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  2. hahaha i am always going to LOVE this story (mainly because i didn't have to run that ;). and i am still so so proud of you, because really, i know how hard it is for you to not be prepared for things! favorite parts 1) "i hardly go grocery shopping with such short notice" 2) "i love nature and whatever" 3) The Watson's having extras of everything 4) "watch where you're going so you don't trip, slip, or roll your ankles" (i mean, i would have been SO freaked out the entire time). what a great great story you will always have about this! love you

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    1. Haha I love that you love it. Everything's better when your sidekick thinks you're funny. :) Love you!!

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  3. You are truly hardcore! I did a half ONCE without training. I thought I would die. You are awesome! GOod job!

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    1. Yes, I thought death was around the corner a few times! Thanks for reading! :)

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  4. Oh Claire, you're hilarious!! Okay, first let's rephrase this title to "The race that you didn't have to train to because you had just ran a half marathon a month before!".... so you were DEFINITELY prepared. Plus, as Brad says, running is more of a mental activity than physical, and you had about... 24 hours to prepare mentally for it!
    Secondly, let's talk about this statement "Cue Mirela and her persistent reasons for why I should run in his place."... as it was proven during the weekend, it was OBVIOUS you had to do this race. It wasn't just an accident that I had extra of everything PLUS you had brought your running shoes... Coincidence? I think not!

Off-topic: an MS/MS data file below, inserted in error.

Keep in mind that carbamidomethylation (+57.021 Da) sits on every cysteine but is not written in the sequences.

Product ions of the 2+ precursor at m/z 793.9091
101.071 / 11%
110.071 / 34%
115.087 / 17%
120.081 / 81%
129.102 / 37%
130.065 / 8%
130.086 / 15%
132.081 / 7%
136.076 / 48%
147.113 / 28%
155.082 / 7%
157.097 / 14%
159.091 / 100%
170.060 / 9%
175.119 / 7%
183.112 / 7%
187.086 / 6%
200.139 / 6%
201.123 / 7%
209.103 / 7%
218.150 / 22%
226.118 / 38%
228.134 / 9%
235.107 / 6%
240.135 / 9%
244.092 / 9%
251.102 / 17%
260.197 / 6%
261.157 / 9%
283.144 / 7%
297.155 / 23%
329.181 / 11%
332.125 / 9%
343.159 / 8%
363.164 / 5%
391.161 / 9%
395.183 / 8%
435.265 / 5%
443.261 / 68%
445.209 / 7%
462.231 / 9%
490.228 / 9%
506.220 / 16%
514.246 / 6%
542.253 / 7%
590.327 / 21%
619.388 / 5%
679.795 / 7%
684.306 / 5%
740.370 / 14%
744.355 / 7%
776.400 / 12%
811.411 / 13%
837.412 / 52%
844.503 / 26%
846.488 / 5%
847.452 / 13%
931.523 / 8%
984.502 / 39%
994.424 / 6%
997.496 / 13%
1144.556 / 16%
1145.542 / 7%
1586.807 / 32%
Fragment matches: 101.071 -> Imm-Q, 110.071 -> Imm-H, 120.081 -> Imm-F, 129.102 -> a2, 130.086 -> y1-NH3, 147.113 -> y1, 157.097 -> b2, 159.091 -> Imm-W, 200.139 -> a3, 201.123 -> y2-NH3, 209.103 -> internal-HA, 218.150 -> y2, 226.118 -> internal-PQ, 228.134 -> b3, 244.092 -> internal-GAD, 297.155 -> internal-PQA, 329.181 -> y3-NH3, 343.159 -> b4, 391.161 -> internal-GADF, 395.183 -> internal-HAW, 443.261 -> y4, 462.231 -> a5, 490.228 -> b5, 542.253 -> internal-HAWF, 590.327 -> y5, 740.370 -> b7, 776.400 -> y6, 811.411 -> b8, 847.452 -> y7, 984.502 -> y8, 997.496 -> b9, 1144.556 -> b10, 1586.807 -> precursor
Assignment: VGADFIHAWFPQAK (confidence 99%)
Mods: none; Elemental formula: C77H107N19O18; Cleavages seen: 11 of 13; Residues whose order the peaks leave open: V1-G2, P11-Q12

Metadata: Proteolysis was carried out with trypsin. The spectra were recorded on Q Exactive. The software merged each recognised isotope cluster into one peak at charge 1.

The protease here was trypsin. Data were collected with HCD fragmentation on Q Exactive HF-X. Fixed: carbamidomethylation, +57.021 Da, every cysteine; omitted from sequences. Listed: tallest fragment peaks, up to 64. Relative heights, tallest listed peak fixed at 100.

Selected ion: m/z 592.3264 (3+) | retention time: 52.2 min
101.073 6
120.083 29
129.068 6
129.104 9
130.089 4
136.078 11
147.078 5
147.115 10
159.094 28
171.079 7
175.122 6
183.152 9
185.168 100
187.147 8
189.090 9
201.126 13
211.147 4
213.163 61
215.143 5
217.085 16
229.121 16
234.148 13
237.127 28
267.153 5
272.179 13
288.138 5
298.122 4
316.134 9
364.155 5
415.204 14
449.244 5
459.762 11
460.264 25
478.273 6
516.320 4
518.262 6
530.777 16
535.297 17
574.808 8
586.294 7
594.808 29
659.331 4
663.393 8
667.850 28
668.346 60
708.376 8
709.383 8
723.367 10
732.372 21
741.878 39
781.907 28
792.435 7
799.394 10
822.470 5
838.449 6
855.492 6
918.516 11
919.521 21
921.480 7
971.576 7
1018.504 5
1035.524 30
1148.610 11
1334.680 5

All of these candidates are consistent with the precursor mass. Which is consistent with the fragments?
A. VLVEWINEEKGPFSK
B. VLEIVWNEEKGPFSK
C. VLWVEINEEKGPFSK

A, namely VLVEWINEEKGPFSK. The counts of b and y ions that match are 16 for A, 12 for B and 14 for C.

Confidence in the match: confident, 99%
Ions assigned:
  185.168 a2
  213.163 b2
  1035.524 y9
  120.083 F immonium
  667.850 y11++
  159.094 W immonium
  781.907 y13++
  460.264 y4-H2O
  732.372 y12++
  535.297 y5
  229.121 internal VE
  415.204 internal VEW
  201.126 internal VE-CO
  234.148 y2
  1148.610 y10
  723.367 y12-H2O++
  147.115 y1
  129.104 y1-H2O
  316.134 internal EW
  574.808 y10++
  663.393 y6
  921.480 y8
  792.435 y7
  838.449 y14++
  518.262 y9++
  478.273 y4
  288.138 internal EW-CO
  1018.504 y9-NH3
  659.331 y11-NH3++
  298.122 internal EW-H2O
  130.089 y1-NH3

Third, running this really is NOTHING compared to giving birth. For 20.Long.Hours. Gah!!

    However, I'd say it was really, really, reeeeeeeally hard but I'm so glad you did it! It was definitely out of your control & comfort zone, but you faced it anyways. Great job, friend! You should train for next year's so we can run together!! :)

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    1. (just saw this comment) haha ohh mirela, you're just so encouraging. although i'm a little skeptical about ever doing a run like this again, i would *consider* doing it again *if* i had really trained for it. so maybe we can do it again someday ... maybe ... :)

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  5. I found your blog by google-ing.. "run a half marathon without training. I have one coming up on Sunday (it's Tuesday night). I ran one this past March, and signed up for another one while still on a high. My longest run since then was a little over 5 miles. I've done a lot of 2 and 3 mile... some 4 mile runs... but didn't get back into long runs. I've been stressed out by working at a place where I"m not happy. And find myself so drained at the end of the day. And now I'm nervous lol. Don't know how August creeped up so quickly!! Any words of advice?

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    1. Well, thanks for stopping by! I'm not sure I'll be of much help, but I'll try! Since you only have a few days left, I'd keep running like you are - 2 or 3 miles - but then either rest on Saturday or do a slow jog for a mile. If you've been running at all, I think you'll have a decent race. Probably won't be your best, but running a half with zero "real" training will be quite the accomplishment! I hope it goes well. :)